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Jan-22-2009 18:04printcomments

Senators Introduce Bill to Promote Biogas Production Through Tax Credits‏

Biogas is produced through technologies such as anaerobic digestion (AD) that can convert animal wastes and other agricultural or organic wastes into at least 50% methane.

Cow
Courtesy: ecofriend.org

(WASHINGTON, D.C.) - Billions of gallons of fossil fuels could be reduced through renewable energy sources produced from animal waste with a little ingenuity and modest government support.

Today, a bipartisan group of seven Senators led by Senator Ben Nelson of Nebraska introduced groundbreaking legislation that promotes the development of biogas – a natural gas substitute created by the conversion of organic wastes such as the anaerobic digestion of animal wastes – through tax incentives.

“We already have the technology to break down animal wastes to create biogas but it needs encouragement from the federal government to become a commercially-viable alternative to natural gas. This new energy source would benefit rural communities and the environment while lessening our dependence on fossil fuels and ensuring energy security,” said Senator Ben Nelson of Nebraska.

“We shouldn’t waste the waste; we should promote biogas development.”

“Incentivizing production of clean and affordable energy from agricultural waste is a benefit to everyone,” said Senator Mike Crapo of Idaho.

“Developing our supply of renewable natural gas is one of the many ways our nation’s farmers, ranchers and foresters are proving to be an important part of the solution to our energy needs.”

“This bill puts an existing byproduct to a productive use,” said Senator Sherrod Brown of Ohio.

“Ohio’s strength in agriculture along with its growing renewable energy industry positions us be a leader in the production of renewable natural gas. By encouraging its production, we can create jobs, reduce our dependence on foreign oil, and improve the environment.”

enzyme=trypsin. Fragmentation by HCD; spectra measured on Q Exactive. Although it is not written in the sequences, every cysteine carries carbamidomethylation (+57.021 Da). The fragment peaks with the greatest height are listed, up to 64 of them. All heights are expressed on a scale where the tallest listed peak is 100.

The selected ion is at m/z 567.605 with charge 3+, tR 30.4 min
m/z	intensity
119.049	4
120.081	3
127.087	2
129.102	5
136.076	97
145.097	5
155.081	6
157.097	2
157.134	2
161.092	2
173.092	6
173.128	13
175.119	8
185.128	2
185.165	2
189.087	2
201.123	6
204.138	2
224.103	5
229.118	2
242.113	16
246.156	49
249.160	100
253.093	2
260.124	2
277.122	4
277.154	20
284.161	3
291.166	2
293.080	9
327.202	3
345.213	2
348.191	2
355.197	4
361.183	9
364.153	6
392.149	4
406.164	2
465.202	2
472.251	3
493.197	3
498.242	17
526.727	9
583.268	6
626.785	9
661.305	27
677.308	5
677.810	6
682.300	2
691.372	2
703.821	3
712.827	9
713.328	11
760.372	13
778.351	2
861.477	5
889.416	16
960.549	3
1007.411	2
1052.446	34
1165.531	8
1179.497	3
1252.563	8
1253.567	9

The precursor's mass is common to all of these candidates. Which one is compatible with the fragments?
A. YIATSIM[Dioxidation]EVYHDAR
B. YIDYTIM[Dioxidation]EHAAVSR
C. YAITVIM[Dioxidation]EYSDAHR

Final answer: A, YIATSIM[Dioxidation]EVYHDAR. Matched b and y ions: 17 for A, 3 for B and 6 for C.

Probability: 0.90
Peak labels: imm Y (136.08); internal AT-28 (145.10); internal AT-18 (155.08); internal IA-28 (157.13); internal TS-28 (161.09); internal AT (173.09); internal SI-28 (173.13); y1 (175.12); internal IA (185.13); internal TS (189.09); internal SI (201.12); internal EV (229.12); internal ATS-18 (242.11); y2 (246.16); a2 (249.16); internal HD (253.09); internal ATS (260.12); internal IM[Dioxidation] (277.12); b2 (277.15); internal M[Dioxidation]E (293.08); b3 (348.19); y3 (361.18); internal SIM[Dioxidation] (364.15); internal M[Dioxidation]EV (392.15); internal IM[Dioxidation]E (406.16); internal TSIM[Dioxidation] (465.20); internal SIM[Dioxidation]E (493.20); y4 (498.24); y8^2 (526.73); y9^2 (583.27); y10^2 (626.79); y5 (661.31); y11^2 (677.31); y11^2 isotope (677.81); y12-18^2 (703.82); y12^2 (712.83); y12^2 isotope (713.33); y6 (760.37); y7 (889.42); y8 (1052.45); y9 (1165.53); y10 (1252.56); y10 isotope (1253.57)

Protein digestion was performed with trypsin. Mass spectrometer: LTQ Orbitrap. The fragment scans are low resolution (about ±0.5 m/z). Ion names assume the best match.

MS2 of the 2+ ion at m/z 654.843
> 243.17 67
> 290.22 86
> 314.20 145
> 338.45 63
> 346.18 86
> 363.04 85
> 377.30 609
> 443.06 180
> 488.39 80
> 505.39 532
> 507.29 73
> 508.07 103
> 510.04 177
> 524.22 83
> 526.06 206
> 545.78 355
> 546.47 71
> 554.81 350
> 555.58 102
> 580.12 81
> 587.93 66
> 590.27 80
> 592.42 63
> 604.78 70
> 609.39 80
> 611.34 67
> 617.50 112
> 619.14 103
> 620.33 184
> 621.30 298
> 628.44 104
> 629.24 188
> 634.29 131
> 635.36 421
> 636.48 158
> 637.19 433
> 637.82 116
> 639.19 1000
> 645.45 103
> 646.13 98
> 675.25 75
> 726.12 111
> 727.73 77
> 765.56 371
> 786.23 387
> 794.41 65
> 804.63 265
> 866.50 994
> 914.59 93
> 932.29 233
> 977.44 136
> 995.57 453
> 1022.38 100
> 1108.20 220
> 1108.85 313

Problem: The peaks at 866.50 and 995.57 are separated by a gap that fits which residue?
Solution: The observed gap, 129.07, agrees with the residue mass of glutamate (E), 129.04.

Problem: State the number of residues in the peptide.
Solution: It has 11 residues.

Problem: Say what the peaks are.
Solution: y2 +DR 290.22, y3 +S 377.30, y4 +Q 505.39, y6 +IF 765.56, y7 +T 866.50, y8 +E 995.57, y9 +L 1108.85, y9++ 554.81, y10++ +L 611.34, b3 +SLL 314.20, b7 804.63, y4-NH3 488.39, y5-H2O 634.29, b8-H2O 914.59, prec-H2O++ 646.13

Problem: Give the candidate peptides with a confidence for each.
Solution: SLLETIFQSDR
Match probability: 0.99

“This bill promotes innovative technology for the production of renewable energy, and it is good for Nebraska’s livestock producers,” said Senator Johanns of Nebraska. “In addition to being a potentially abundant energy resource, biogas holds the added benefit of turning manure from a waste product into an energy resource. I am proud to be a co-sponsor of this legislation.”

"In basketball terms, this proposal should be a slam dunk,” said Senator Ron Wyden of Oregon.

“It creates a major new incentive to produce natural gas from renewable sources, allowing dairy farmers, feedlot owners, food processing companies and others to turn waste products into revenue. It reduces environmental emissions of a potent greenhouse gas – methane. And it rewards innovation by allowing a broad range of feedstocks and processing technology to qualify.”

“This type of forward thinking is what is needed for our country’s energy security,” said Senator John Thune of South Dakota. “I will continue to work on developing alternative, home grown energy resources that are good for our environment and our economy.”

“By making real investments in the production of alternative energy technologies like biogas we can create good-paying middle-class jobs,” said Senator Stabenow of Michigan.

“This legislation will help ensure farmers and developers throughout Michigan can continue to convert waste into clean energy, all while improving water quality for the Great Lakes.”


Biogas is produced through technologies such as anaerobic digestion (AD) that can convert animal wastes and other agricultural or organic wastes into at least 50% methane (the principal ingredient of natural gas). Biogas can be used as is on the farm or co-located with another facility such as an ethanol plant, or as a renewable substitute for natural gas, propane or other fossil fuels.

This legislation, the Biogas Production Incentives Act of 2009, would encourage greater production of biogas for energy purposes by providing biogas producers with a tax credit of $4.27 for every million British thermal units (mmBtu) of biogas produced. This could mean more jobs and a boon for rural communities.